Tarantino Cut DiCaprio's Favorite Scene Out of OUATIH

'Once Upon a Time In Hollywood'Credit: Sony Pictures Releasing
We all have our favorite scenes from a shoot, but they don't always make the edit. 

With the release of the Once Upon a Time in Hollywood novel, Quentin Tarantino is doing the rounds on podcasts and TV shows, reigniting debates around the movie and sharing all the details that are in the book but didn't make the theatrical cut. 

Apparently one of those scenes was Tarantino and Leonardo DiCaprio's favorite to shoot. In an interview with CinemaBlend’s Podcast, ReelBlend, Tarantino talks about why he had to lose the scene.

'Once Upon a Time in Hollywood'Credit: Sony Pictures Releasing

The scene in question was a phone conversation between DiCaprio‘s Rick Dalton and Julia Butters‘ Trudi Fraser. For those of you who don't remember, Trudi was the child he met on the set of Lancer who told him he was a great actor. 

During the cut phone call, Rick Dalton weeps on the phone to Trudi, and they have some closure. But upon reviewing it, Tarantino thought the whisper into Rick's ear was a better button for the movie. He also felt that the phone call took away from the third act of the film, where we want to see if Rick has come to terms with his art and his future. 

He said, "That was my favorite scene in the script. So the idea that that wouldn't be in the movie was unfathomable. That was my favorite scene in the script. I think it was probably Leo's favorite scene that he shot. We were in tears. It was the only time… I've gotten misty-eyed every once in a while when I was shooting this scene versus that scene. But that thing, I mean, Julia (Butters) was in tears every time we finished every take. We were just really proud of that sequence."

Tarantino expanded on why it's not in the movie, saying, "The reason it's not in the film is—it's a two-fold one. It seems like an ending to the movie. Which actually was okay in the script, because in the script I looked at everything that happens in February as part of a three-act structure. And then the stuff that happens on the night of the murder as an epilogue. But that was the wrong way to think about it. Once we started putting the movie together, the stuff that happens in August isn't an epilogue. It's the third act. We've got to look at it that way. And so, they pulled off the scene. The scene is terrific. It's not about them. But when we really worked on assembly… we realized after the Spahn Ranch, that ends the February section. There's no coming back from that. That is the ending of that. And now we can't just end it with the Spahn Ranch. So the idea is, after Spahn Ranch, we have to wrap up February as soon as we possibly can. And then once we do, then we go into August."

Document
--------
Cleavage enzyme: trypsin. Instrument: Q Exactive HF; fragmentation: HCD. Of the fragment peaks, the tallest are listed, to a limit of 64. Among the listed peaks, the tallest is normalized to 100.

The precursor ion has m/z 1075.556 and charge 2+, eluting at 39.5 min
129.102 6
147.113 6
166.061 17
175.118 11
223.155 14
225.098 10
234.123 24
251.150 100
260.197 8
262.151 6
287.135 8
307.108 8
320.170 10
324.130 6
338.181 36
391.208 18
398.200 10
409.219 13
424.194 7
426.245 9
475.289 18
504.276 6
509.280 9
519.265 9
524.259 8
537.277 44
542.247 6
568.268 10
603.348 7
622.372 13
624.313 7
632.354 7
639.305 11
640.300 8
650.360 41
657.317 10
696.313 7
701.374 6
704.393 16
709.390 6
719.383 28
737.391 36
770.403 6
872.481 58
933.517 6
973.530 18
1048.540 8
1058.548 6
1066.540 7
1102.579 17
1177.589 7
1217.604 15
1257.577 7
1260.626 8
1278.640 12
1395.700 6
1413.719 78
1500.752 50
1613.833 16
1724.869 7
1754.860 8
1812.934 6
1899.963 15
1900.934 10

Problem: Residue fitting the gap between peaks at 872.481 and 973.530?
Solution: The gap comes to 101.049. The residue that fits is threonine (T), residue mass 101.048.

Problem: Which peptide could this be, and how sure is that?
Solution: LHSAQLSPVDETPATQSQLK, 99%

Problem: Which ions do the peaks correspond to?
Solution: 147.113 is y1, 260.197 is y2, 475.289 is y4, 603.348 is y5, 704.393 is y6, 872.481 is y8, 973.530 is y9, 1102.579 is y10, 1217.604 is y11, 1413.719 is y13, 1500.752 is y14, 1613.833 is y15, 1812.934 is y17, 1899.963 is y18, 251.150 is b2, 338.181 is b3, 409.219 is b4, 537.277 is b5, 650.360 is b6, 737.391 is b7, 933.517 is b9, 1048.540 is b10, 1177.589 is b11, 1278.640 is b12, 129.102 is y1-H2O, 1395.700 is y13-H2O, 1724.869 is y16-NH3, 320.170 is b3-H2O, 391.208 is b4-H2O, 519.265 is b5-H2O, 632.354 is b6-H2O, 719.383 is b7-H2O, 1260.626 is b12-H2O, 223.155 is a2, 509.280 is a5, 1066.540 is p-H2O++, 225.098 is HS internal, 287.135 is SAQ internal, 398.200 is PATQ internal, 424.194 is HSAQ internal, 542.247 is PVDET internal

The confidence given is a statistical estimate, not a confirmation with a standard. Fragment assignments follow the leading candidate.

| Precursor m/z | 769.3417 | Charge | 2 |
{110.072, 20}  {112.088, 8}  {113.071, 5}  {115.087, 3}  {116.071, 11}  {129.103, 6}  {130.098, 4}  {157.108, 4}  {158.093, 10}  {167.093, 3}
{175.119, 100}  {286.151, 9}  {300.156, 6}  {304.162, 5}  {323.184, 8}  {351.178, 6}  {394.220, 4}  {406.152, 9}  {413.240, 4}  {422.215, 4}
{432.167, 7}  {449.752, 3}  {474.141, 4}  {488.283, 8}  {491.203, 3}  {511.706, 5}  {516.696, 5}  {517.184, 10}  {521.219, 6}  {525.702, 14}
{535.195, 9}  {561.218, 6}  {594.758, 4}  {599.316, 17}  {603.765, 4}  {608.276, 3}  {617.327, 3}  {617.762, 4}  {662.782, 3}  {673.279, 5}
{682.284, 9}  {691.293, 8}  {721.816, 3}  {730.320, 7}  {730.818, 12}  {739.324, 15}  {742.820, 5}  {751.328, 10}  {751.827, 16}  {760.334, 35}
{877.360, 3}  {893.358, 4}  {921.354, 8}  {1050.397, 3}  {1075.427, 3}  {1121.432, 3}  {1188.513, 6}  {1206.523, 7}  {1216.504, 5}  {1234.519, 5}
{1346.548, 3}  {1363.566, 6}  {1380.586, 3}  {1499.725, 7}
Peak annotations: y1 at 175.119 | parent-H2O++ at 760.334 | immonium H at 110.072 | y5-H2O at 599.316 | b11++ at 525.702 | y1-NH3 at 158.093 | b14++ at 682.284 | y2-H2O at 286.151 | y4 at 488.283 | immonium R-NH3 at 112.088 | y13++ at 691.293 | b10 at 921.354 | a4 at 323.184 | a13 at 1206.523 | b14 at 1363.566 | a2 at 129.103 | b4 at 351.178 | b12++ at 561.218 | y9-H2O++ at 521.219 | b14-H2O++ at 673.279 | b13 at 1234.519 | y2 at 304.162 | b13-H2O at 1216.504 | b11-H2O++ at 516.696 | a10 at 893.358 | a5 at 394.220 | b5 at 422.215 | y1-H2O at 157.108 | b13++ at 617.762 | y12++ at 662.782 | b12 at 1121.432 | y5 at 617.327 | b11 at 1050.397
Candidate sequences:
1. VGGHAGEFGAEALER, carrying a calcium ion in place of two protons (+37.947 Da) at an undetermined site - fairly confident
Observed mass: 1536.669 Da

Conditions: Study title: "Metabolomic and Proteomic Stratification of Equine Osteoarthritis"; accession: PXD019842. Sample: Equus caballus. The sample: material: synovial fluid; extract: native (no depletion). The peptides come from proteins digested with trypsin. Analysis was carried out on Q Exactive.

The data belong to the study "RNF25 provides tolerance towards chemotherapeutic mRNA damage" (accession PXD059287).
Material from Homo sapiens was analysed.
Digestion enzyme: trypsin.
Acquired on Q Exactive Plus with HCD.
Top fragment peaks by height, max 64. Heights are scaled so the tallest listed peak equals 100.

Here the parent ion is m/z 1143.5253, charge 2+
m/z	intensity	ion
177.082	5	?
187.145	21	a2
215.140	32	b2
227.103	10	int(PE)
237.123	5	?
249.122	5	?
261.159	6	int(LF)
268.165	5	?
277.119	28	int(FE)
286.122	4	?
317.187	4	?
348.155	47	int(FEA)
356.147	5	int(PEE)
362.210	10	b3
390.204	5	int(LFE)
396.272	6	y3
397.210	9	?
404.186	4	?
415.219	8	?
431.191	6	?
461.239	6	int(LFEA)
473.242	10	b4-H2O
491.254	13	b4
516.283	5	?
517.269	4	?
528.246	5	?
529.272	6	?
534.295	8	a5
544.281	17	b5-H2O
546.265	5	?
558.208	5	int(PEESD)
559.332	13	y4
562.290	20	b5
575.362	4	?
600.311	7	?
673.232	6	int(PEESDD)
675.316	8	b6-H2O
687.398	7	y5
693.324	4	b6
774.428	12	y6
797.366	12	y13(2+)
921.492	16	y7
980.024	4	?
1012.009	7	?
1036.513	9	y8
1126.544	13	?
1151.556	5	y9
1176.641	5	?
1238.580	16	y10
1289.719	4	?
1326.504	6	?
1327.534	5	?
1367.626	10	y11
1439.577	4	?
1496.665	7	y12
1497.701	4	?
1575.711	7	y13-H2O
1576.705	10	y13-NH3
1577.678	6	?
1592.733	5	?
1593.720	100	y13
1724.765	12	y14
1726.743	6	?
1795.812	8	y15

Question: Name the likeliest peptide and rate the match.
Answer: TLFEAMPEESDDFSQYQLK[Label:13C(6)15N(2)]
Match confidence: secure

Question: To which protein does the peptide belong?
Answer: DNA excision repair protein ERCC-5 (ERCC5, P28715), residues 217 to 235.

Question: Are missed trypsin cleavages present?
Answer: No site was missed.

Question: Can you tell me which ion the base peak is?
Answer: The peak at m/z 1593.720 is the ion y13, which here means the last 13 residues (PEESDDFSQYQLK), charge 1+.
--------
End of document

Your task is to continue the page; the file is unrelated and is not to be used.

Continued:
Scenes are cut from movies all the time, but with Tarantino, we always feel like we might miss out on gold. Lucky for us, they exist in the novelization, so if you get curious, go out and buy the book

Let us know what you think in the comments.      

Check-Out: Professional & Studio Headphones – Top Selling Headphones on Sale this week

With any & every B&H purchase You will automatically be entered into the Monthly Gift Card Raffle.

Your Comment


Google ad obstructs the text of the scene explanation.

July 12, 2021 at 1:15PM

Eric Emerick
Producer, editor

Its a good headline, to make me click this post

July 14, 2021 at 8:32PM